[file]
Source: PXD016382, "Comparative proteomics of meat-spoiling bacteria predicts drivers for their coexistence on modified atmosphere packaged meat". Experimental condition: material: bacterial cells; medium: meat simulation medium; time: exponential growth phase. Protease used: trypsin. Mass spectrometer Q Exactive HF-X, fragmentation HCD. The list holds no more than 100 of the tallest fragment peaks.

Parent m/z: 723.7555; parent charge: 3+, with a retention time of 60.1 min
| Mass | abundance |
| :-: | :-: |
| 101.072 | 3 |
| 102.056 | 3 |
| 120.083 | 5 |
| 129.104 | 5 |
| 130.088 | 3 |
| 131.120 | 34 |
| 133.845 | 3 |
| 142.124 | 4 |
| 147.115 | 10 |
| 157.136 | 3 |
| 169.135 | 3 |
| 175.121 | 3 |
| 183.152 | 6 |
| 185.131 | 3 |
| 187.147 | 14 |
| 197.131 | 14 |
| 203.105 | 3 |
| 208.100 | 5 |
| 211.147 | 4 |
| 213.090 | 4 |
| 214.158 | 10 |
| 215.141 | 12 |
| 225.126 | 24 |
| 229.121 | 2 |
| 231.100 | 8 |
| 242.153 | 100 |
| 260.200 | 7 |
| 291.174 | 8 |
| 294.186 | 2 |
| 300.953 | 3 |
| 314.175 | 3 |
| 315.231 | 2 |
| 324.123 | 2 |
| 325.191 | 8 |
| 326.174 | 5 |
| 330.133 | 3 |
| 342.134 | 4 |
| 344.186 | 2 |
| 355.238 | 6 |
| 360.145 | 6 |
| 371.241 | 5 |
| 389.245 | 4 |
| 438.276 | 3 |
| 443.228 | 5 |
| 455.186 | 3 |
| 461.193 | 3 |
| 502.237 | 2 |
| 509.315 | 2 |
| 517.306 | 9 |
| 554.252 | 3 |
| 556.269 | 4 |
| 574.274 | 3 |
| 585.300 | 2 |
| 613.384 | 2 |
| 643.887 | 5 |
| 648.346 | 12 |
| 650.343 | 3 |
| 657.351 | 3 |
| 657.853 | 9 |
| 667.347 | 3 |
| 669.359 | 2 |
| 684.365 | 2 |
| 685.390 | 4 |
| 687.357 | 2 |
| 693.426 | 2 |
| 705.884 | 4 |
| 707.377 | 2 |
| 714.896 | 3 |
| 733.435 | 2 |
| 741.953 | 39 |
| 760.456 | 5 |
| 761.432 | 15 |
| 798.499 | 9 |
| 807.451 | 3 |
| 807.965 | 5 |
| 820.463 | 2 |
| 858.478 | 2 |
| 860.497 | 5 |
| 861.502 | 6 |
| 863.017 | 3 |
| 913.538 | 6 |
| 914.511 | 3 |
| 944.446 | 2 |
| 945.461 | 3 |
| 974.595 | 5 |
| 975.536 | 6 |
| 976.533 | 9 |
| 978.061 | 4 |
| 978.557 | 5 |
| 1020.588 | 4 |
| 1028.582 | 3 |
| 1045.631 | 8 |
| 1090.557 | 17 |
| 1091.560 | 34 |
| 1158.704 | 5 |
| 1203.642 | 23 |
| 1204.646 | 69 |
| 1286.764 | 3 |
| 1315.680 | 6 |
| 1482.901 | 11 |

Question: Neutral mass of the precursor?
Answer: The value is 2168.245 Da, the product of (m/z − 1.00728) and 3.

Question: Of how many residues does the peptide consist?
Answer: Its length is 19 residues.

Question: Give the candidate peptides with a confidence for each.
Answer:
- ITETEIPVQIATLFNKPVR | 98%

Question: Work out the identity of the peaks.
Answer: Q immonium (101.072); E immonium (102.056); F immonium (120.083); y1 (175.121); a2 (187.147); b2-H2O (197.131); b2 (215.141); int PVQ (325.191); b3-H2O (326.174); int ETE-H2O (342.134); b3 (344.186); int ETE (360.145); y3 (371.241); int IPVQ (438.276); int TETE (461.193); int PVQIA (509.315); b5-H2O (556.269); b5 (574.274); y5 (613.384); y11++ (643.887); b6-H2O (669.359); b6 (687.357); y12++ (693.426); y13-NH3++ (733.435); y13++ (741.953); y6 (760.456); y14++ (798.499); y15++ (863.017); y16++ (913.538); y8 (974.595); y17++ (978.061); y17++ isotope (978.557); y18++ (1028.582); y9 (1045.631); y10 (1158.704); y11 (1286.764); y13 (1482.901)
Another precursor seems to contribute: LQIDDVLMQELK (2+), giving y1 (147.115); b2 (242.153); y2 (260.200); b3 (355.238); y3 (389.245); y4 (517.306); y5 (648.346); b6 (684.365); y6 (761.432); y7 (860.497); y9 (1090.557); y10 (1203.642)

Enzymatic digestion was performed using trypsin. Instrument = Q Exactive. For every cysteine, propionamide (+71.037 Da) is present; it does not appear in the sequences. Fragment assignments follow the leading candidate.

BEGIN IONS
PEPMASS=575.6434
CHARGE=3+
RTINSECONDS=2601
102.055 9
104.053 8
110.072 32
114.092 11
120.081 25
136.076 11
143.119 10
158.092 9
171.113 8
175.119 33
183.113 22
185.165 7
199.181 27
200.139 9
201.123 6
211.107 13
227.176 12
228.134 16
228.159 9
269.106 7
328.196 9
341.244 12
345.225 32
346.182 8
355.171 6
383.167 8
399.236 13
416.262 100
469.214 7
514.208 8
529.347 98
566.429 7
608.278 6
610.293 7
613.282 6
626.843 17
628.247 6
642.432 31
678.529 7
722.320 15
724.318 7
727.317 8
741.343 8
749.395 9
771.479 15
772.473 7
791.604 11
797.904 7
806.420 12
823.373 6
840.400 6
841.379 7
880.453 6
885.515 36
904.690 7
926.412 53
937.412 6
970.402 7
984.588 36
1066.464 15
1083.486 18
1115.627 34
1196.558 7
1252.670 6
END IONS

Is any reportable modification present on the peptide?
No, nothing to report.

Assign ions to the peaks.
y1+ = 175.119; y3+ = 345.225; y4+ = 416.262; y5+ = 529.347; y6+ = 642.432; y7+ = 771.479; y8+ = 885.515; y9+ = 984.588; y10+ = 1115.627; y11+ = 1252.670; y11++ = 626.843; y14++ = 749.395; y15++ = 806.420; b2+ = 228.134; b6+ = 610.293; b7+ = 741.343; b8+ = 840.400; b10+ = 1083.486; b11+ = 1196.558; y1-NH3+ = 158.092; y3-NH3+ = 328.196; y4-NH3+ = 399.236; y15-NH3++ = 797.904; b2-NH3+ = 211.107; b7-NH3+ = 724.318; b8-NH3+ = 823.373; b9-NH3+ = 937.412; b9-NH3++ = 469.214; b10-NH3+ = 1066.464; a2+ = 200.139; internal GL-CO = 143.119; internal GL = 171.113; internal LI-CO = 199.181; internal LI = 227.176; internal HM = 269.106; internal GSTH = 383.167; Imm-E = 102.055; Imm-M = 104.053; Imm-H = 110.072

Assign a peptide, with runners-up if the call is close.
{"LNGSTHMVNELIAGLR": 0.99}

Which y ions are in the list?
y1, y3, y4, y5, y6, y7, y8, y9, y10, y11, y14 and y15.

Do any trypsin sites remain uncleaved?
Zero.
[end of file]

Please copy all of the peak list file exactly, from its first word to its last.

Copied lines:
Source: PXD016382, "Comparative proteomics of meat-spoiling bacteria predicts drivers for their coexistence on modified atmosphere packaged meat". Experimental condition: material: bacterial cells; medium: meat simulation medium; time: exponential growth phase. Protease used: trypsin. Mass spectrometer Q Exactive HF-X, fragmentation HCD. The list holds no more than 100 of the tallest fragment peaks.

Parent m/z: 723.7555; parent charge: 3+, with a retention time of 60.1 min
| Mass | abundance |
| :-: | :-: |
| 101.072 | 3 |
| 102.056 | 3 |
| 120.083 | 5 |
| 129.104 | 5 |
| 130.088 | 3 |
| 131.120 | 34 |
| 133.845 | 3 |
| 142.124 | 4 |
| 147.115 | 10 |
| 157.136 | 3 |
| 169.135 | 3 |
| 175.121 | 3 |
| 183.152 | 6 |
| 185.131 | 3 |
| 187.147 | 14 |
| 197.131 | 14 |
| 203.105 | 3 |
| 208.100 | 5 |
| 211.147 | 4 |
| 213.090 | 4 |
| 214.158 | 10 |
| 215.141 | 12 |
| 225.126 | 24 |
| 229.121 | 2 |
| 231.100 | 8 |
| 242.153 | 100 |
| 260.200 | 7 |
| 291.174 | 8 |
| 294.186 | 2 |
| 300.953 | 3 |
| 314.175 | 3 |
| 315.231 | 2 |
| 324.123 | 2 |
| 325.191 | 8 |
| 326.174 | 5 |
| 330.133 | 3 |
| 342.134 | 4 |
| 344.186 | 2 |
| 355.238 | 6 |
| 360.145 | 6 |
| 371.241 | 5 |
| 389.245 | 4 |
| 438.276 | 3 |
| 443.228 | 5 |
| 455.186 | 3 |
| 461.193 | 3 |
| 502.237 | 2 |
| 509.315 | 2 |
| 517.306 | 9 |
| 554.252 | 3 |
| 556.269 | 4 |
| 574.274 | 3 |
| 585.300 | 2 |
| 613.384 | 2 |
| 643.887 | 5 |
| 648.346 | 12 |
| 650.343 | 3 |
| 657.351 | 3 |
| 657.853 | 9 |
| 667.347 | 3 |
| 669.359 | 2 |
| 684.365 | 2 |
| 685.390 | 4 |
| 687.357 | 2 |
| 693.426 | 2 |
| 705.884 | 4 |
| 707.377 | 2 |
| 714.896 | 3 |
| 733.435 | 2 |
| 741.953 | 39 |
| 760.456 | 5 |
| 761.432 | 15 |
| 798.499 | 9 |
| 807.451 | 3 |
| 807.965 | 5 |
| 820.463 | 2 |
| 858.478 | 2 |
| 860.497 | 5 |
| 861.502 | 6 |
| 863.017 | 3 |
| 913.538 | 6 |
| 914.511 | 3 |
| 944.446 | 2 |
| 945.461 | 3 |
| 974.595 | 5 |
| 975.536 | 6 |
| 976.533 | 9 |
| 978.061 | 4 |
| 978.557 | 5 |
| 1020.588 | 4 |
| 1028.582 | 3 |
| 1045.631 | 8 |
| 1090.557 | 17 |
| 1091.560 | 34 |
| 1158.704 | 5 |
| 1203.642 | 23 |
| 1204.646 | 69 |
| 1286.764 | 3 |
| 1315.680 | 6 |
| 1482.901 | 11 |

Question: Neutral mass of the precursor?
Answer: The value is 2168.245 Da, the product of (m/z − 1.00728) and 3.

Question: Of how many residues does the peptide consist?
Answer: Its length is 19 residues.

Question: Give the candidate peptides with a confidence for each.
Answer:
- ITETEIPVQIATLFNKPVR | 98%

Question: Work out the identity of the peaks.
Answer: Q immonium (101.072); E immonium (102.056); F immonium (120.083); y1 (175.121); a2 (187.147); b2-H2O (197.131); b2 (215.141); int PVQ (325.191); b3-H2O (326.174); int ETE-H2O (342.134); b3 (344.186); int ETE (360.145); y3 (371.241); int IPVQ (438.276); int TETE (461.193); int PVQIA (509.315); b5-H2O (556.269); b5 (574.274); y5 (613.384); y11++ (643.887); b6-H2O (669.359); b6 (687.357); y12++ (693.426); y13-NH3++ (733.435); y13++ (741.953); y6 (760.456); y14++ (798.499); y15++ (863.017); y16++ (913.538); y8 (974.595); y17++ (978.061); y17++ isotope (978.557); y18++ (1028.582); y9 (1045.631); y10 (1158.704); y11 (1286.764); y13 (1482.901)
Another precursor seems to contribute: LQIDDVLMQELK (2+), giving y1 (147.115); b2 (242.153); y2 (260.200); b3 (355.238); y3 (389.245); y4 (517.306); y5 (648.346); b6 (684.365); y6 (761.432); y7 (860.497); y9 (1090.557); y10 (1203.642)

Enzymatic digestion was performed using trypsin. Instrument = Q Exactive. For every cysteine, propionamide (+71.037 Da) is present; it does not appear in the sequences. Fragment assignments follow the leading candidate.

BEGIN IONS
PEPMASS=575.6434
CHARGE=3+
RTINSECONDS=2601
102.055 9
104.053 8
110.072 32
114.092 11
120.081 25
136.076 11
143.119 10
158.092 9
171.113 8
175.119 33
183.113 22
185.165 7
199.181 27
200.139 9
201.123 6
211.107 13
227.176 12
228.134 16
228.159 9
269.106 7
328.196 9
341.244 12
345.225 32
346.182 8
355.171 6
383.167 8
399.236 13
416.262 100
469.214 7
514.208 8
529.347 98
566.429 7
608.278 6
610.293 7
613.282 6
626.843 17
628.247 6
642.432 31
678.529 7
722.320 15
724.318 7
727.317 8
741.343 8
749.395 9
771.479 15
772.473 7
791.604 11
797.904 7
806.420 12
823.373 6
840.400 6
841.379 7
880.453 6
885.515 36
904.690 7
926.412 53
937.412 6
970.402 7
984.588 36
1066.464 15
1083.486 18
1115.627 34
1196.558 7
1252.670 6
END IONS

Is any reportable modification present on the peptide?
No, nothing to report.

Assign ions to the peaks.
y1+ = 175.119; y3+ = 345.225; y4+ = 416.262; y5+ = 529.347; y6+ = 642.432; y7+ = 771.479; y8+ = 885.515; y9+ = 984.588; y10+ = 1115.627; y11+ = 1252.670; y11++ = 626.843; y14++ = 749.395; y15++ = 806.420; b2+ = 228.134; b6+ = 610.293; b7+ = 741.343; b8+ = 840.400; b10+ = 1083.486; b11+ = 1196.558; y1-NH3+ = 158.092; y3-NH3+ = 328.196; y4-NH3+ = 399.236; y15-NH3++ = 797.904; b2-NH3+ = 211.107; b7-NH3+ = 724.318; b8-NH3+ = 823.373; b9-NH3+ = 937.412; b9-NH3++ = 469.214; b10-NH3+ = 1066.464; a2+ = 200.139; internal GL-CO = 143.119; internal GL = 171.113; internal LI-CO = 199.181; internal LI = 227.176; internal HM = 269.106; internal GSTH = 383.167; Imm-E = 102.055; Imm-M = 104.053; Imm-H = 110.072

Assign a peptide, with runners-up if the call is close.
{"LNGSTHMVNELIAGLR": 0.99}

Which y ions are in the list?
y1, y3, y4, y5, y6, y7, y8, y9, y10, y11, y14 and y15.

Do any trypsin sites remain uncleaved?
Zero.